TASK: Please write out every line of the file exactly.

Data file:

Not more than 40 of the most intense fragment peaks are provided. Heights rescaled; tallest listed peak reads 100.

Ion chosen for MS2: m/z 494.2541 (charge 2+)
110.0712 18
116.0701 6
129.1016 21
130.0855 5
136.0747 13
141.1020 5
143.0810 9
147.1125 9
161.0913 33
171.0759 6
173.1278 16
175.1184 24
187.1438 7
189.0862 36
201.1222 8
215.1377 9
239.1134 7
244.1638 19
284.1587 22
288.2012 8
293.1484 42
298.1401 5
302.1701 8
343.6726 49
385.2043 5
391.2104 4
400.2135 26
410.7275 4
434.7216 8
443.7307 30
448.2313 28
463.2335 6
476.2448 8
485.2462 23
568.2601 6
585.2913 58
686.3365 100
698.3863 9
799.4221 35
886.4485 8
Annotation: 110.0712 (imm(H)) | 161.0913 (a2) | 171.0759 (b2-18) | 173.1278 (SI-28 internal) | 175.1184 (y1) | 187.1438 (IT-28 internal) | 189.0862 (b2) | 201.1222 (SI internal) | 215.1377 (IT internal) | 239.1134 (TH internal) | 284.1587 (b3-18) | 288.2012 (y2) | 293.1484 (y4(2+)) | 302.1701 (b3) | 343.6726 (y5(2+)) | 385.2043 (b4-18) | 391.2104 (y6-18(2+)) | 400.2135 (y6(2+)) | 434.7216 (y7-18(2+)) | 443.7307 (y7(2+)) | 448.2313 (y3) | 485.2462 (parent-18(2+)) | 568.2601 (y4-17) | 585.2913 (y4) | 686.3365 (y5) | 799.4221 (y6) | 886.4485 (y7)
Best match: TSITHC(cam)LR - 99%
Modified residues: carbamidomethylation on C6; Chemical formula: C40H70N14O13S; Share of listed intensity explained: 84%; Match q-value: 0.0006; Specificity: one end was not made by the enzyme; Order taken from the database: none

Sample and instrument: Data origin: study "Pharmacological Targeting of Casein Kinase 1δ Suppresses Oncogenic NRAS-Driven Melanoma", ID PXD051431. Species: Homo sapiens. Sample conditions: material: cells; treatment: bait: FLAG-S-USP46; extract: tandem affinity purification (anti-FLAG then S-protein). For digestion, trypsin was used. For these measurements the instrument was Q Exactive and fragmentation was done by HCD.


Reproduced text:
Not more than 40 of the most intense fragment peaks are provided. Heights rescaled; tallest listed peak reads 100.

Ion chosen for MS2: m/z 494.2541 (charge 2+)
110.0712 18
116.0701 6
129.1016 21
130.0855 5
136.0747 13
141.1020 5
143.0810 9
147.1125 9
161.0913 33
171.0759 6
173.1278 16
175.1184 24
187.1438 7
189.0862 36
201.1222 8
215.1377 9
239.1134 7
244.1638 19
284.1587 22
288.2012 8
293.1484 42
298.1401 5
302.1701 8
343.6726 49
385.2043 5
391.2104 4
400.2135 26
410.7275 4
434.7216 8
443.7307 30
448.2313 28
463.2335 6
476.2448 8
485.2462 23
568.2601 6
585.2913 58
686.3365 100
698.3863 9
799.4221 35
886.4485 8
Annotation: 110.0712 (imm(H)) | 161.0913 (a2) | 171.0759 (b2-18) | 173.1278 (SI-28 internal) | 175.1184 (y1) | 187.1438 (IT-28 internal) | 189.0862 (b2) | 201.1222 (SI internal) | 215.1377 (IT internal) | 239.1134 (TH internal) | 284.1587 (b3-18) | 288.2012 (y2) | 293.1484 (y4(2+)) | 302.1701 (b3) | 343.6726 (y5(2+)) | 385.2043 (b4-18) | 391.2104 (y6-18(2+)) | 400.2135 (y6(2+)) | 434.7216 (y7-18(2+)) | 443.7307 (y7(2+)) | 448.2313 (y3) | 485.2462 (parent-18(2+)) | 568.2601 (y4-17) | 585.2913 (y4) | 686.3365 (y5) | 799.4221 (y6) | 886.4485 (y7)
Best match: TSITHC(cam)LR - 99%
Modified residues: carbamidomethylation on C6; Chemical formula: C40H70N14O13S; Share of listed intensity explained: 84%; Match q-value: 0.0006; Specificity: one end was not made by the enzyme; Order taken from the database: none

Sample and instrument: Data origin: study "Pharmacological Targeting of Casein Kinase 1δ Suppresses Oncogenic NRAS-Driven Melanoma", ID PXD051431. Species: Homo sapiens. Sample conditions: material: cells; treatment: bait: FLAG-S-USP46; extract: tandem affinity purification (anti-FLAG then S-protein). For digestion, trypsin was used. For these measurements the instrument was Q Exactive and fragmentation was done by HCD.